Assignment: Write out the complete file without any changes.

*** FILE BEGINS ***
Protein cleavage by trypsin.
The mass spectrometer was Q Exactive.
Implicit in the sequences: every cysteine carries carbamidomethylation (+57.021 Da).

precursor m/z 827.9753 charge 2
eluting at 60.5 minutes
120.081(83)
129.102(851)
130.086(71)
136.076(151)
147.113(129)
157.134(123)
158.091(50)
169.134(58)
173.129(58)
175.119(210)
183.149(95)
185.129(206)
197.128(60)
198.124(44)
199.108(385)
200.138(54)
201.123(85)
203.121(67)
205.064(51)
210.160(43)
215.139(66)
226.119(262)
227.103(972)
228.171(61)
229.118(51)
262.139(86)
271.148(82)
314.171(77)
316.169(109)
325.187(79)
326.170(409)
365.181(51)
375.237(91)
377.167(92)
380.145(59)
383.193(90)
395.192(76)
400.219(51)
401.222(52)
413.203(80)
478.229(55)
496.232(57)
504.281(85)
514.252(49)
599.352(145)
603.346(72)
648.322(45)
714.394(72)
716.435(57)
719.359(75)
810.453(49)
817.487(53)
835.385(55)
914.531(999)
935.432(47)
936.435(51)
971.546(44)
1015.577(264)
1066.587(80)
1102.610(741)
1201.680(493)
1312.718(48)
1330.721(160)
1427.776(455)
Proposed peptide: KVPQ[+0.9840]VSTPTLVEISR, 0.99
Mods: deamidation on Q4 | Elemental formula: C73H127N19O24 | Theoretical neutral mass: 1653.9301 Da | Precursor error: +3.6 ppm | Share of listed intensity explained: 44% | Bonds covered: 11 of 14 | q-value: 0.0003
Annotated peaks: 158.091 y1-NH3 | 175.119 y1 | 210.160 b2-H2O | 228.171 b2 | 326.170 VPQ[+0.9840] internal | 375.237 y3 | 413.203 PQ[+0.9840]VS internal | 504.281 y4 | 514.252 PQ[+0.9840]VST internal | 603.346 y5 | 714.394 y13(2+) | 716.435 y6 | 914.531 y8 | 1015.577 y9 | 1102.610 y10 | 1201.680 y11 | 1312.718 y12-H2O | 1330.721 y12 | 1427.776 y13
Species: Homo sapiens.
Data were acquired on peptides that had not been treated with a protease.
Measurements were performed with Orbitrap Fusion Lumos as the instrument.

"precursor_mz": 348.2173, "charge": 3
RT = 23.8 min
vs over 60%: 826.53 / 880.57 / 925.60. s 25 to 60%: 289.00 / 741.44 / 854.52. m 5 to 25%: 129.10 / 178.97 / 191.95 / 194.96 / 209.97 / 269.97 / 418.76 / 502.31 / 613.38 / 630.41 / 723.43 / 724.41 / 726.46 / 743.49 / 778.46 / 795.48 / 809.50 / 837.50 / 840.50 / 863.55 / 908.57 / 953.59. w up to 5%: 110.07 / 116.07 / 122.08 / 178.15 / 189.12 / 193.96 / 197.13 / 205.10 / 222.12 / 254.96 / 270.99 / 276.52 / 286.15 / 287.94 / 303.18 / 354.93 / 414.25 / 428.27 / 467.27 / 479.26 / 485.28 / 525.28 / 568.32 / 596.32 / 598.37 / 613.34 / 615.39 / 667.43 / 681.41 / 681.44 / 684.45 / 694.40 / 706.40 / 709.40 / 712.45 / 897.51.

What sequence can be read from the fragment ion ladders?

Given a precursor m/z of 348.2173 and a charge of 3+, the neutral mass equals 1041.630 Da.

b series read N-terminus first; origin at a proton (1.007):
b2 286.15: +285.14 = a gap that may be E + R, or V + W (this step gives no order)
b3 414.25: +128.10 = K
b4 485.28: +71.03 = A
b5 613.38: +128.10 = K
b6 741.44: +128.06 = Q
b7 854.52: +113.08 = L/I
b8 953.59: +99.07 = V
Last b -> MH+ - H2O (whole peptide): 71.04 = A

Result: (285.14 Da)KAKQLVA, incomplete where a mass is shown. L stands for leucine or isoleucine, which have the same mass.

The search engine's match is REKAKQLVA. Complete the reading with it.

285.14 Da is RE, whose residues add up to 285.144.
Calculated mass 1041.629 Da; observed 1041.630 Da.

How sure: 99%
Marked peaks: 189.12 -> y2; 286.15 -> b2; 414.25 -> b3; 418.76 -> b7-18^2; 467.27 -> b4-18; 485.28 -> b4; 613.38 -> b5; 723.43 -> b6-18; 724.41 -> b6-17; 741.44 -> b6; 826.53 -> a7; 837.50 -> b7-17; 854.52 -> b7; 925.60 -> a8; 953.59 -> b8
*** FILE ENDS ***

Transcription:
Protein cleavage by trypsin.
The mass spectrometer was Q Exactive.
Implicit in the sequences: every cysteine carries carbamidomethylation (+57.021 Da).

precursor m/z 827.9753 charge 2
eluting at 60.5 minutes
120.081(83)
129.102(851)
130.086(71)
136.076(151)
147.113(129)
157.134(123)
158.091(50)
169.134(58)
173.129(58)
175.119(210)
183.149(95)
185.129(206)
197.128(60)
198.124(44)
199.108(385)
200.138(54)
201.123(85)
203.121(67)
205.064(51)
210.160(43)
215.139(66)
226.119(262)
227.103(972)
228.171(61)
229.118(51)
262.139(86)
271.148(82)
314.171(77)
316.169(109)
325.187(79)
326.170(409)
365.181(51)
375.237(91)
377.167(92)
380.145(59)
383.193(90)
395.192(76)
400.219(51)
401.222(52)
413.203(80)
478.229(55)
496.232(57)
504.281(85)
514.252(49)
599.352(145)
603.346(72)
648.322(45)
714.394(72)
716.435(57)
719.359(75)
810.453(49)
817.487(53)
835.385(55)
914.531(999)
935.432(47)
936.435(51)
971.546(44)
1015.577(264)
1066.587(80)
1102.610(741)
1201.680(493)
1312.718(48)
1330.721(160)
1427.776(455)
Proposed peptide: KVPQ[+0.9840]VSTPTLVEISR, 0.99
Mods: deamidation on Q4 | Elemental formula: C73H127N19O24 | Theoretical neutral mass: 1653.9301 Da | Precursor error: +3.6 ppm | Share of listed intensity explained: 44% | Bonds covered: 11 of 14 | q-value: 0.0003
Annotated peaks: 158.091 y1-NH3 | 175.119 y1 | 210.160 b2-H2O | 228.171 b2 | 326.170 VPQ[+0.9840] internal | 375.237 y3 | 413.203 PQ[+0.9840]VS internal | 504.281 y4 | 514.252 PQ[+0.9840]VST internal | 603.346 y5 | 714.394 y13(2+) | 716.435 y6 | 914.531 y8 | 1015.577 y9 | 1102.610 y10 | 1201.680 y11 | 1312.718 y12-H2O | 1330.721 y12 | 1427.776 y13
Species: Homo sapiens.
Data were acquired on peptides that had not been treated with a protease.
Measurements were performed with Orbitrap Fusion Lumos as the instrument.

"precursor_mz": 348.2173, "charge": 3
RT = 23.8 min
vs over 60%: 826.53 / 880.57 / 925.60. s 25 to 60%: 289.00 / 741.44 / 854.52. m 5 to 25%: 129.10 / 178.97 / 191.95 / 194.96 / 209.97 / 269.97 / 418.76 / 502.31 / 613.38 / 630.41 / 723.43 / 724.41 / 726.46 / 743.49 / 778.46 / 795.48 / 809.50 / 837.50 / 840.50 / 863.55 / 908.57 / 953.59. w up to 5%: 110.07 / 116.07 / 122.08 / 178.15 / 189.12 / 193.96 / 197.13 / 205.10 / 222.12 / 254.96 / 270.99 / 276.52 / 286.15 / 287.94 / 303.18 / 354.93 / 414.25 / 428.27 / 467.27 / 479.26 / 485.28 / 525.28 / 568.32 / 596.32 / 598.37 / 613.34 / 615.39 / 667.43 / 681.41 / 681.44 / 684.45 / 694.40 / 706.40 / 709.40 / 712.45 / 897.51.

What sequence can be read from the fragment ion ladders?

Given a precursor m/z of 348.2173 and a charge of 3+, the neutral mass equals 1041.630 Da.

b series read N-terminus first; origin at a proton (1.007):
b2 286.15: +285.14 = a gap that may be E + R, or V + W (this step gives no order)
b3 414.25: +128.10 = K
b4 485.28: +71.03 = A
b5 613.38: +128.10 = K
b6 741.44: +128.06 = Q
b7 854.52: +113.08 = L/I
b8 953.59: +99.07 = V
Last b -> MH+ - H2O (whole peptide): 71.04 = A

Result: (285.14 Da)KAKQLVA, incomplete where a mass is shown. L stands for leucine or isoleucine, which have the same mass.

The search engine's match is REKAKQLVA. Complete the reading with it.

285.14 Da is RE, whose residues add up to 285.144.
Calculated mass 1041.629 Da; observed 1041.630 Da.

How sure: 99%
Marked peaks: 189.12 -> y2; 286.15 -> b2; 414.25 -> b3; 418.76 -> b7-18^2; 467.27 -> b4-18; 485.28 -> b4; 613.38 -> b5; 723.43 -> b6-18; 724.41 -> b6-17; 741.44 -> b6; 826.53 -> a7; 837.50 -> b7-17; 854.52 -> b7; 925.60 -> a8; 953.59 -> b8